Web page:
Bonn — The East German Lutheran Church is being stung by East Berlin's backlash against Polish liberalization. The communist-Lutheran dialogue, which reached its heyday between March 1978 and this past October, has come to an abrupt halt.
The reason is clear: the East German government fears that its own citizens might try to emulate the Poles' example of an independent trade union and a powerful independent church.
East Germany, therefore, has moved to seal its citizens off from contact with Poles, to curb the extensive East-West German contacts that developed during the detente of the 1970s -- and to prevent the Lutheran Church from being a spokesman for social complaints.
Lutheran pastors still are promoting peace, requesting equal treatment for Christians at school and work, and seeking contacts with West German coreligionists. But the atmosphere in which they work today is totally different from that during the height of the party-church dialogue.
Then, Socialist Unity (Communist) Party chief Erich Honecker inaugurated the new era of greater religious tolerance. He promised equal treatment for all citizens. He appeared in prominent news photos with church leaders. Now, Premier Willi Stoph not only avoids such photos but also ducks out of a scheduled November meeting with church officials altogether.
Then, East and West German Lutheran leaders could issue a joint statement without offending the party. Now, censors have intervened for the first time in years to prevent church publications from reporting the East German synod's wish for more East-West German contacts and its criticism of East German media glorification of military maneuvers.
In January 1979, East German Lutherans could project reunification by 1981 of the East and West German churches, which were forced to split by the East German government in 1969. Now (November 1980) delegates of the East German Lutheran Church are prevented for the first time in a decade from even attending a routine conference of the West German synod.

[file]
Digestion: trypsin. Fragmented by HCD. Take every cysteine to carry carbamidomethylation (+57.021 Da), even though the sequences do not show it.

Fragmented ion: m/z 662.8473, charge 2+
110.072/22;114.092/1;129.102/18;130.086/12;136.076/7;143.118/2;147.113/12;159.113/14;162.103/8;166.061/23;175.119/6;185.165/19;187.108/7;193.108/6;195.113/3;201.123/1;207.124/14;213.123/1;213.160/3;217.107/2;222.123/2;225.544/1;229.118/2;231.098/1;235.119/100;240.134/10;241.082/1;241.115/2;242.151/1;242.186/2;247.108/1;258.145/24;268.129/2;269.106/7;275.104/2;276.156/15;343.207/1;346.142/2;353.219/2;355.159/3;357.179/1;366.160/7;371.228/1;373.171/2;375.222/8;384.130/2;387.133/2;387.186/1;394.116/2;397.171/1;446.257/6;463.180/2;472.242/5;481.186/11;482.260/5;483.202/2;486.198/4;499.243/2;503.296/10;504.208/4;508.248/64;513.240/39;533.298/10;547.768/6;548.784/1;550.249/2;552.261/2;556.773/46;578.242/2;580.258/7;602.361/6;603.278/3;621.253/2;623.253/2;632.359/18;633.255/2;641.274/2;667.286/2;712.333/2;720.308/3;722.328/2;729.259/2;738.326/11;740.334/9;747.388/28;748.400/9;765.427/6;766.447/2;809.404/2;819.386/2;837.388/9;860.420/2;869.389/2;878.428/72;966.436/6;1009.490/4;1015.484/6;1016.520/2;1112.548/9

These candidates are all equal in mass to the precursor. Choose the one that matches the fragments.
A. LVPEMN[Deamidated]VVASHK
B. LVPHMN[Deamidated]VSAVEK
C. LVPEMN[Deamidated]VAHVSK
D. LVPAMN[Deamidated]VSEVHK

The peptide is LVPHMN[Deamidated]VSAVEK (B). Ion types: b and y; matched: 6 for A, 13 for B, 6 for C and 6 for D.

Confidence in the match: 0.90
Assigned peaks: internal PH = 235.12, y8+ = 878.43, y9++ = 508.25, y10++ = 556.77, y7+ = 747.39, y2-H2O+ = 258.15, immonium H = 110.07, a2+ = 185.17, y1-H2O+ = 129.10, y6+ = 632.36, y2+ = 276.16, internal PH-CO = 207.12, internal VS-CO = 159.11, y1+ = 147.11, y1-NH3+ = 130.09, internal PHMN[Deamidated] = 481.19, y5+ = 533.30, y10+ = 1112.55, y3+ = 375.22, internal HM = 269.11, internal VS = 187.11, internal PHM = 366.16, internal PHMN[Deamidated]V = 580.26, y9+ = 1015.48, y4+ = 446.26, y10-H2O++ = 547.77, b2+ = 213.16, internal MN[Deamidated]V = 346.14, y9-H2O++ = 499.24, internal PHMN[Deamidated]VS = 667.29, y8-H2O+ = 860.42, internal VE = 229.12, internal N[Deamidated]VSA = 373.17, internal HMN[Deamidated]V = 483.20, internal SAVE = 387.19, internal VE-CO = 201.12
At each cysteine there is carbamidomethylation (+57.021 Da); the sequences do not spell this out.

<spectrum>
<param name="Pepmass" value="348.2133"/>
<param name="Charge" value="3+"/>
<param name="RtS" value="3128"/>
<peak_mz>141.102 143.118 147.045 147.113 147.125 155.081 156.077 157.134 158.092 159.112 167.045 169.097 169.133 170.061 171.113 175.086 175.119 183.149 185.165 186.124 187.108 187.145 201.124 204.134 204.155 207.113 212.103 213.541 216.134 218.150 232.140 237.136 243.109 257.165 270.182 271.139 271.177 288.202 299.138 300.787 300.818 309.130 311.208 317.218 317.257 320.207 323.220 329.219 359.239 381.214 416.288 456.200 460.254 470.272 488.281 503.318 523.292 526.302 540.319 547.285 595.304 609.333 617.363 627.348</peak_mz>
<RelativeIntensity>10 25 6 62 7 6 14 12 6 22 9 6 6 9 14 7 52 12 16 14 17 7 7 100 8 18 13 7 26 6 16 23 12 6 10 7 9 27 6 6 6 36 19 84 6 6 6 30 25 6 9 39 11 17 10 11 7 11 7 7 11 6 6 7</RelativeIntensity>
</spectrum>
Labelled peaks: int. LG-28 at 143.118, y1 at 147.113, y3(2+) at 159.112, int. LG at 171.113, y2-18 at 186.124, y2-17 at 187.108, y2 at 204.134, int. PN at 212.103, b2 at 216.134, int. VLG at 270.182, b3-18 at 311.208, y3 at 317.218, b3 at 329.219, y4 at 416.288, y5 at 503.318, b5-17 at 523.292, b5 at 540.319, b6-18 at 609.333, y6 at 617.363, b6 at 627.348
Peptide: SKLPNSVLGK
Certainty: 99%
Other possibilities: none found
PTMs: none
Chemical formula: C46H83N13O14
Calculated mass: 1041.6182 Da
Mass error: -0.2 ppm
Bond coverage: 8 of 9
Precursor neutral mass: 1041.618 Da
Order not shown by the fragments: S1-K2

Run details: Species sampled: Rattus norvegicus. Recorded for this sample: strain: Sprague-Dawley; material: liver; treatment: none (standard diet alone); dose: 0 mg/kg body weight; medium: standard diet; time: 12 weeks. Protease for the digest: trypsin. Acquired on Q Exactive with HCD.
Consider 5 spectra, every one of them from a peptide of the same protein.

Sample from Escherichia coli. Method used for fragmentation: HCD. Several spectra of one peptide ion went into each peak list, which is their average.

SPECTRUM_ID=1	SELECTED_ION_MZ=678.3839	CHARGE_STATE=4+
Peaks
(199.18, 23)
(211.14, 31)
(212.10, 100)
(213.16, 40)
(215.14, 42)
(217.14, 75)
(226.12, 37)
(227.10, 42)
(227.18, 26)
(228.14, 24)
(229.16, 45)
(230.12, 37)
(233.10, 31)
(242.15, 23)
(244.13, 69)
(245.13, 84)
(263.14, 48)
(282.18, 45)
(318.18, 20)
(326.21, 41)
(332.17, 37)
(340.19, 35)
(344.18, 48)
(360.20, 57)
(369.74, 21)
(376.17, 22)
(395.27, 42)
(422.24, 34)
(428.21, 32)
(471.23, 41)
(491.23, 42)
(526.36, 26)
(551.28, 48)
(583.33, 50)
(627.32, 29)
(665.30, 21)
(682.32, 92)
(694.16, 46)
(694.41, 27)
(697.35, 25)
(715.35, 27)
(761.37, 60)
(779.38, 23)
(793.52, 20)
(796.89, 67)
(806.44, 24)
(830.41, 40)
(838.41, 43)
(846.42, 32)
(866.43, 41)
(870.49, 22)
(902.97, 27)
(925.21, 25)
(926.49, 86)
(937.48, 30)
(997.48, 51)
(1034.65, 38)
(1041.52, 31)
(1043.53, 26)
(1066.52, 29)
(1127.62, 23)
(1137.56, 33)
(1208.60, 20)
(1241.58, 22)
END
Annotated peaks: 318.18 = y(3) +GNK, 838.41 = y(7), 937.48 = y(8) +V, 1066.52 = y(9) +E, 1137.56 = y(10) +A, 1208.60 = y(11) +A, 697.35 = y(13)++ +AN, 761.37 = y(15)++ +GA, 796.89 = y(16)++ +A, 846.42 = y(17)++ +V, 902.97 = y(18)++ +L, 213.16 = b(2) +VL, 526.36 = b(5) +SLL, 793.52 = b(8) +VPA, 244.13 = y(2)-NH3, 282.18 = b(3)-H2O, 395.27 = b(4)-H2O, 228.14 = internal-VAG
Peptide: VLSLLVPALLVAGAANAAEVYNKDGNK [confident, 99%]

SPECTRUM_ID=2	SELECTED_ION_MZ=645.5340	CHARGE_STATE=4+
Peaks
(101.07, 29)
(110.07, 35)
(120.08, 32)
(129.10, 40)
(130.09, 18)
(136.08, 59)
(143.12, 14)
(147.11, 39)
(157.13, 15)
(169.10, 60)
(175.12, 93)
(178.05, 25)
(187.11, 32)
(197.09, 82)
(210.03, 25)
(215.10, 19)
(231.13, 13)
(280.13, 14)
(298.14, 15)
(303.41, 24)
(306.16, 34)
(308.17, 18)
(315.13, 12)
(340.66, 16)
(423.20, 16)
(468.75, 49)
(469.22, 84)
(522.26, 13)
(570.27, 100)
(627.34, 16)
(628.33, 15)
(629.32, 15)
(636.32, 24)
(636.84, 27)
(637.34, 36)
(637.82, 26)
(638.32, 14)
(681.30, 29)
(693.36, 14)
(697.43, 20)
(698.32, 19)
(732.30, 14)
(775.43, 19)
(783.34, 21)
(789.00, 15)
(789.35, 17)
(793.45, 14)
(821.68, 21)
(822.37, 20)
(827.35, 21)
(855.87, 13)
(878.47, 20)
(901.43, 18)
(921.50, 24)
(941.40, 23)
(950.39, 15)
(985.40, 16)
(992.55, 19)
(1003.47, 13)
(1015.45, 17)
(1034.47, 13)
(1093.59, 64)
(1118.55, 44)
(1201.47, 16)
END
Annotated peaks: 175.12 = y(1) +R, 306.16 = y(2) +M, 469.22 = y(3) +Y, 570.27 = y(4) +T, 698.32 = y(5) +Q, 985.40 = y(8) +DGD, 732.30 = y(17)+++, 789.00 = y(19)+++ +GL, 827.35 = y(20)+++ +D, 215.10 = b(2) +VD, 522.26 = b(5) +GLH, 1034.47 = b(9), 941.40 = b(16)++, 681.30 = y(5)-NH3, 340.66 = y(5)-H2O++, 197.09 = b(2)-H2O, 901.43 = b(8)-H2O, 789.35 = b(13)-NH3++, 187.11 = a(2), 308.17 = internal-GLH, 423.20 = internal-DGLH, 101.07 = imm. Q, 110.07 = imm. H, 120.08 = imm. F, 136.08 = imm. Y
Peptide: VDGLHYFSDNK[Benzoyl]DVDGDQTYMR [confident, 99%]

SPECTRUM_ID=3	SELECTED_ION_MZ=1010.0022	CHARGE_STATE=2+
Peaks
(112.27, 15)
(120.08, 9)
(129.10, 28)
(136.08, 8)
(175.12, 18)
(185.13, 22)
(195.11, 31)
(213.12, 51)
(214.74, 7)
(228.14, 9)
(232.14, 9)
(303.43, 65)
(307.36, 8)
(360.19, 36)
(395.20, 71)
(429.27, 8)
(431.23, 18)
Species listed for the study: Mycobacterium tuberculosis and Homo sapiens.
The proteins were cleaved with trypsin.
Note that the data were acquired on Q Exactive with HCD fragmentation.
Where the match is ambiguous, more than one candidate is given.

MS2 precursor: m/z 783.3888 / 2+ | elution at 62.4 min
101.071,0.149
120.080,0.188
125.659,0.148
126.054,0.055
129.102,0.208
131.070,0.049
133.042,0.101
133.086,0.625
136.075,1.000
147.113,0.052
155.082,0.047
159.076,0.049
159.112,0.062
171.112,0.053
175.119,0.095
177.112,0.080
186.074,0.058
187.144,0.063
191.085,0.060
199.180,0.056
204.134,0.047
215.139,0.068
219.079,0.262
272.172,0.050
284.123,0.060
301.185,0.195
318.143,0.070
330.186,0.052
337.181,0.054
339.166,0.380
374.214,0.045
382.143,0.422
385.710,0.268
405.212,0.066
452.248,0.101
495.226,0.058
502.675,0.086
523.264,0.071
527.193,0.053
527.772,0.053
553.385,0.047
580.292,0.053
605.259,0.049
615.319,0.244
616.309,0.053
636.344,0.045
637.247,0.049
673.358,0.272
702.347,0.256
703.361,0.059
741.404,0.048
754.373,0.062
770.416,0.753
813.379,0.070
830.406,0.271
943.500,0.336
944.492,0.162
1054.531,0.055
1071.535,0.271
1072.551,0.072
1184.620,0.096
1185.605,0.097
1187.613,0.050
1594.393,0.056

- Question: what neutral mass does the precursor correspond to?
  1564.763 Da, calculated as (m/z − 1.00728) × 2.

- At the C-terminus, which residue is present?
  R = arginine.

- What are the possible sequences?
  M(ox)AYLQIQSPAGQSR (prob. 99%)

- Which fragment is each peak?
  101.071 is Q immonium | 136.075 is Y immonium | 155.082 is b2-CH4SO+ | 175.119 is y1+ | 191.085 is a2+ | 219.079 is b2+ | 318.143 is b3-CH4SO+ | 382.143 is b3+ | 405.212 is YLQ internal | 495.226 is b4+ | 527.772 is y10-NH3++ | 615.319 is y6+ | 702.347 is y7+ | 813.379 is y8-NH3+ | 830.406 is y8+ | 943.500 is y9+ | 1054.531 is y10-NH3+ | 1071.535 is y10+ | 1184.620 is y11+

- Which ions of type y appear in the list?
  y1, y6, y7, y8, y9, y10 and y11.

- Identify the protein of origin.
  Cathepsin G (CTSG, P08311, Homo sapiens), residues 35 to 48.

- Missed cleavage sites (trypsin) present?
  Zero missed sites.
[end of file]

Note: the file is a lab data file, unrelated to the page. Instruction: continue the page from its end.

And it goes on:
As part of this pulling into its shell, the East German government in October doubled and in some cases quadrupled the compulsory minimum exchange rate for West Germans visiting East Germany, thus cutting the number of visitors in half and reducing trips by none too rich churchmen.
It blocked the East German Lutherans' participation in the West German synod in November, and also -- for the first time in years -- barred West German reporters from attending public conferences of regional East German synods.
East German Lutherans are quietly voicing their objections to the various new restrictions. Leaders' reports to regional synod conferences effectively called for an end to discrimination against Christians and again advocated peace in a way that party officials have been uncomfortable with.
Thus, the report to the synod in Saxony took exception to an increased stress in schools on building a "communist personality" (a goal that by party definition excludes belief in God). It hoped for implementation of the fall 1978 promise that pupils who decline to take part in obligatory military training on grounds of conscience will not be penalized.